Link To Vimeo Caroline Udell standby 2016 circuit boards, acrylics, enamel, plywood, video 8 3/4" x 11 1/4" x 1 7/8"
"The lights are off but someone's home."
Listening is hard to demonstrate. Professional advice provides guidelines for "active listening" According to one site: “Interest can be conveyed to the speaker by using both verbal and non-verbal messages such as maintaining eye contact, nodding your head and smiling, agreeing by saying ‘Yes’ or simply ‘Mmm hmm’ to encourage them to continue." There's a comfortable circuitousness in the way my friends vent that's different from how I talk about things. I've been told that I don't give enough listening cues. But whenever I've tried to make a conscious effort to engage in this manner, I can't actually pay attention to what's being said. I think there's a difference in showing interest and showing care, and I think there are ways we can and do show care without interjecting.
Metal fire screen, brush, poker, white latex paint, mp4 projection (5:17)
Our own thoughts can trap us making it hard to leave things behind. Both physical and incorporeal barriers are formed because of this, even though we can see what we are striving to reach for. Sometimes what we are reaching for is an end to an unhealthy bond with another. What does sharing this psychological struggle do?
In Transit is a wall collage, made of a wood sculpture, my father's house plans, some of my personal drawings and prints, teabags, maps of baltimore and the eastern shore, and a network of thread. I began this piece with the middle center sculpture, and continued to place these rectangular forms radiating outward. The thread serves as my intent to connect this jumble of objects to one another, yet resulted in this mass network of lines, an unsolvable maze of interconnections. To me, these objects and images are my childhood, my comfort. Yet, the thread seems to restrain the images, confine them in their exact locations. As a whole, I see a giant spider web, or a map guiding me somewhere, yet these lines are tangled and knotted, with no ending point.
For this sculpture, I originally wanted to just create a simple maze game. I was focused on FUNCTION over form, but somehow it ended up looking pretty neat. The original idea was to have the maze which was made up of some white molding pieces I found and then have the viewer be able to roll the ball through it and solve it. I wanted the maze to be difficult so I printed out a large scale replica of some maze I found online and tried to re-build it. This proved harder than I thought, and so I proceeded to Make a grid of 1x1 inch squares and freehand the whole maze. It was very fun to put together, and as I glued to pieces down, I learned to be more patient and detailed with my work. After the maze was completed, I added a pivoting system to it so the user could successful roll the ball on both the Y and X axis.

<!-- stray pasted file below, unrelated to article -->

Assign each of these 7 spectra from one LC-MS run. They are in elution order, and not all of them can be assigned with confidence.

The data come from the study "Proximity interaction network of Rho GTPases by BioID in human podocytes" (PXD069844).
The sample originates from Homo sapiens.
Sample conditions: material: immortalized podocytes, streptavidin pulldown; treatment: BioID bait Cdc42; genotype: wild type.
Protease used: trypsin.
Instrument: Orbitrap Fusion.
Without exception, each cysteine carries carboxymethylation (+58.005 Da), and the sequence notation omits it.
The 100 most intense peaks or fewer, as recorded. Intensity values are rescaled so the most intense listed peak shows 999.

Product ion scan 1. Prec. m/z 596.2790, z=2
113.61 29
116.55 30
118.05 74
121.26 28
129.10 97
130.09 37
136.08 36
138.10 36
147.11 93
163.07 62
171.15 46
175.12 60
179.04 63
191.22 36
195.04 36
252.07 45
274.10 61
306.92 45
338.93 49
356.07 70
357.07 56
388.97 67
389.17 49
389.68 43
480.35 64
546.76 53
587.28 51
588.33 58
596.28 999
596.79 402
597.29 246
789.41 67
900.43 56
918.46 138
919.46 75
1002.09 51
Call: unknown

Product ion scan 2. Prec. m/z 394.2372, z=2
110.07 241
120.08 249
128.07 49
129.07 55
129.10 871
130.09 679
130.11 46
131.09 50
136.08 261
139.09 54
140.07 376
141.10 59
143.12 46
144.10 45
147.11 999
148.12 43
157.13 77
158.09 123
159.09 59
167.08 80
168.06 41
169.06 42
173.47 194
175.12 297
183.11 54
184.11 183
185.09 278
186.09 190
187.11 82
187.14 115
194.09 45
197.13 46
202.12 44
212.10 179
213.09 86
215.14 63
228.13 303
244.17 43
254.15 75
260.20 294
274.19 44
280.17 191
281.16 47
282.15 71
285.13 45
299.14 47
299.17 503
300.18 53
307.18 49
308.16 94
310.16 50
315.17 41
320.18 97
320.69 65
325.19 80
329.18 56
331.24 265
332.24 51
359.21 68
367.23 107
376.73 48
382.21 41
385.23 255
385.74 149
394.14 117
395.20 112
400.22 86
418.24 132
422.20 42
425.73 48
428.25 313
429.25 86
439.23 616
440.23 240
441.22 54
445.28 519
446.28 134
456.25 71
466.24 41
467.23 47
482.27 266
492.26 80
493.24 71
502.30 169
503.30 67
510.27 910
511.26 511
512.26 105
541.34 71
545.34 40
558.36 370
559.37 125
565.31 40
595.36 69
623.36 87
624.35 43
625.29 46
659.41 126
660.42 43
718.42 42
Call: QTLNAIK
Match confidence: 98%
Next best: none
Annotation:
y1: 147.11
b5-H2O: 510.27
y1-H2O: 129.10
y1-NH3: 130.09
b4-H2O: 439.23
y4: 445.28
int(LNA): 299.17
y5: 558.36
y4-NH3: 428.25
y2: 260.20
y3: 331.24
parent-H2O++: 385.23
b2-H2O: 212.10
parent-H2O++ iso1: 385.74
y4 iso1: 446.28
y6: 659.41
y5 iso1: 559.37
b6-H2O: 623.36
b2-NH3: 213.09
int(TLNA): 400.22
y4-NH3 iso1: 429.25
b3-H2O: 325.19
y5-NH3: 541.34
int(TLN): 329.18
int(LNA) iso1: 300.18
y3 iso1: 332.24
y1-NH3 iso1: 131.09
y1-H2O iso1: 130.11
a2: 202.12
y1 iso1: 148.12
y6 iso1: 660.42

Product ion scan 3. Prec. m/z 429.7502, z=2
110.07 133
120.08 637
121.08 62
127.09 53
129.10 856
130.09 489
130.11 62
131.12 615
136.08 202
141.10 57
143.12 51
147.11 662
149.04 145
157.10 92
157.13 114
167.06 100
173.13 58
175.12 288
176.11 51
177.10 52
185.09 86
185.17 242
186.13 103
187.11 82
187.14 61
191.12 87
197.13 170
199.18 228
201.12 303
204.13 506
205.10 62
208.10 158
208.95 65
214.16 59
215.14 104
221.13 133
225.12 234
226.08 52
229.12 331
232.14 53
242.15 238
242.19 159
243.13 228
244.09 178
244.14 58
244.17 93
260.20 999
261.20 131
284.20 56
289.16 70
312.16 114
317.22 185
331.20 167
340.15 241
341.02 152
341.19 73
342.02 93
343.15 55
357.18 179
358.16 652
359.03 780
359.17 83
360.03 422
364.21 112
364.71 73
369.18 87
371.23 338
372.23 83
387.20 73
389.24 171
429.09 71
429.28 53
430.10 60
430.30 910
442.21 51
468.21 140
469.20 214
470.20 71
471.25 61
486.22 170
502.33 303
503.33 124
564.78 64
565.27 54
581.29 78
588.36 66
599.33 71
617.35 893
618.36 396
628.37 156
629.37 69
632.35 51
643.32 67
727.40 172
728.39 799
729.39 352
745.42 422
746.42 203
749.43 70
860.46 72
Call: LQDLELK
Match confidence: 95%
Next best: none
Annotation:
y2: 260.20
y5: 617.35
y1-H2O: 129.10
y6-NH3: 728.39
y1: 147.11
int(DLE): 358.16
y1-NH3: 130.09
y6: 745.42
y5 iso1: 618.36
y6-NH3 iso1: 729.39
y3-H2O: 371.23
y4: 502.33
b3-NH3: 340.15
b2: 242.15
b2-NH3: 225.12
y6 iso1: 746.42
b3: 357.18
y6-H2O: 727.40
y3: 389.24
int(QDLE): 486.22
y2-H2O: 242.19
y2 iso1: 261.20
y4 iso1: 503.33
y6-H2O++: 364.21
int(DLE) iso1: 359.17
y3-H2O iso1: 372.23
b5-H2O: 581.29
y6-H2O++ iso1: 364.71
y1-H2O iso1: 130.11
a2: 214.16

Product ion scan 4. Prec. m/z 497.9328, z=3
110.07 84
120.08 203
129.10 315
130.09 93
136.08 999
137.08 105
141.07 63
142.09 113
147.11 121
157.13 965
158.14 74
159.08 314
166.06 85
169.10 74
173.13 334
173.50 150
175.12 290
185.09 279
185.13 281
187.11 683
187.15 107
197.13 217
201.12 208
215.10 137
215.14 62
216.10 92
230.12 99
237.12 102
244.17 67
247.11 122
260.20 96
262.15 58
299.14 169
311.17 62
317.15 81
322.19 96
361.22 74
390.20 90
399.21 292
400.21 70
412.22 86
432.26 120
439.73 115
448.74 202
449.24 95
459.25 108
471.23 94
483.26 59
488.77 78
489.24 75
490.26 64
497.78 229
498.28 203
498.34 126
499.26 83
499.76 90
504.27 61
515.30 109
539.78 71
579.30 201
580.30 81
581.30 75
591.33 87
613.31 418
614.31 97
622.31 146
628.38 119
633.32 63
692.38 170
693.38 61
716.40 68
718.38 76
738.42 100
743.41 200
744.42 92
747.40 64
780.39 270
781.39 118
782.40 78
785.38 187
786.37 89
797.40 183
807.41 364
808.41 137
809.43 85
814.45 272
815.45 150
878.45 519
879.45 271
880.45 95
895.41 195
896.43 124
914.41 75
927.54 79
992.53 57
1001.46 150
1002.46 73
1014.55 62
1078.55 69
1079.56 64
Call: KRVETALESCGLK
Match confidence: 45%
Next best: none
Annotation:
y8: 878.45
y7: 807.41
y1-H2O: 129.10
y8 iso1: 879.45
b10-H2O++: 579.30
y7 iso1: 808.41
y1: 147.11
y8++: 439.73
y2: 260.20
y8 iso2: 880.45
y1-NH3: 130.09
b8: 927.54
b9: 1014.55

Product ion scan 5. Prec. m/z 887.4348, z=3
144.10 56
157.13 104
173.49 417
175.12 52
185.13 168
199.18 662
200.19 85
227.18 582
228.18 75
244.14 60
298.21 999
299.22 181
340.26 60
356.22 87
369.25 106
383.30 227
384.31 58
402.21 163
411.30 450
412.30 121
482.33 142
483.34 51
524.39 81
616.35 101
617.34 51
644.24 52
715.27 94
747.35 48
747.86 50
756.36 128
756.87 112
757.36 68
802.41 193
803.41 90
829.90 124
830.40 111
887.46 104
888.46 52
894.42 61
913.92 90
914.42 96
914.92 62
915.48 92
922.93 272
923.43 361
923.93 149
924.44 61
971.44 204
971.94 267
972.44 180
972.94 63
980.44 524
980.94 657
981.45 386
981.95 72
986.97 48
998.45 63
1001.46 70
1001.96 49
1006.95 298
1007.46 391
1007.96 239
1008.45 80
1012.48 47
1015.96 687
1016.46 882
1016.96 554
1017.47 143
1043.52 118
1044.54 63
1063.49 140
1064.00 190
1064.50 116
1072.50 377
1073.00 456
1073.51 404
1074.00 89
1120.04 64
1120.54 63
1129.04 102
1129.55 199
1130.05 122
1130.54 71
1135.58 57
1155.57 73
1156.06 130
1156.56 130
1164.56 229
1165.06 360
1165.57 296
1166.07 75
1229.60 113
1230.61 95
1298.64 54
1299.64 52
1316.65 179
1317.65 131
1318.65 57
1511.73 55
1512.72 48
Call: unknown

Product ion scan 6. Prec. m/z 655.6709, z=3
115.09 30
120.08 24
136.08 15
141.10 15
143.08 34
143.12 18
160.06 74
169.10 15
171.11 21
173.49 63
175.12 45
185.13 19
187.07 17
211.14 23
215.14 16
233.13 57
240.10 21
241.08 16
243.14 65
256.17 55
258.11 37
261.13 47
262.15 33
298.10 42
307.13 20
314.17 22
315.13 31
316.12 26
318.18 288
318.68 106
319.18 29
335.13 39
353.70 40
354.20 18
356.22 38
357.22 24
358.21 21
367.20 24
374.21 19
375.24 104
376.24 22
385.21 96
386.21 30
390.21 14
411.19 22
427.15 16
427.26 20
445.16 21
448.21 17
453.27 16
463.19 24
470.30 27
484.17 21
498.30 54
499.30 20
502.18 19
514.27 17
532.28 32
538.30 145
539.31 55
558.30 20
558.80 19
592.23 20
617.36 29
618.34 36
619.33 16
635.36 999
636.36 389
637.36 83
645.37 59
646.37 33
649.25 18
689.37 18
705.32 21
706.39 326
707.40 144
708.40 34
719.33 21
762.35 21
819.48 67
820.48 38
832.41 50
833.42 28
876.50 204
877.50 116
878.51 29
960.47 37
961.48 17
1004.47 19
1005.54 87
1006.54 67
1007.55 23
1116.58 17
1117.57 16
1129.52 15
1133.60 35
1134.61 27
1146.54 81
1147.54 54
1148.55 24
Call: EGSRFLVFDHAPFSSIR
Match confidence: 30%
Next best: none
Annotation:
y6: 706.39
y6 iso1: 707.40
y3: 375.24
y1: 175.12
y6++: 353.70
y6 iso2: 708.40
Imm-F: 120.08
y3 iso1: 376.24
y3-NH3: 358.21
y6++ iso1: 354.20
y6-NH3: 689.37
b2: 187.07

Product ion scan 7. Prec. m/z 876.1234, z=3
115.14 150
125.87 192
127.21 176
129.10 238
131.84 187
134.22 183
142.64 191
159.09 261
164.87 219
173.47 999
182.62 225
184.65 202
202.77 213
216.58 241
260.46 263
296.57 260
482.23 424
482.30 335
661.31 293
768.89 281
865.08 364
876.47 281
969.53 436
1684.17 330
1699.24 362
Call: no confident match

After this, I decided maybe I was done. There was a side-idea of having a magnetic glove which would control the ball from a distance, allowing the user to solve the maze with their hand. This would have been magical, but the physics didn't quite work out.
After scrapping that idea, I played around with some more thoughts until realizing this whole maze should be in a ball, which you can then rotate on all axis to solve the maze. I made a steel frame with some flat strips of 2 inch steel and then curved them into the desired shape. After this I welded it together and added a weight on the bottom to ensure stability. Although a bit wobbly, everything worked out in the end and people loved playing with it and solving the maze.
We as humans are created by our environment. We take all of the information we encounter and through our interpretation we create something new. The human experience is translating information and putting it back into the world.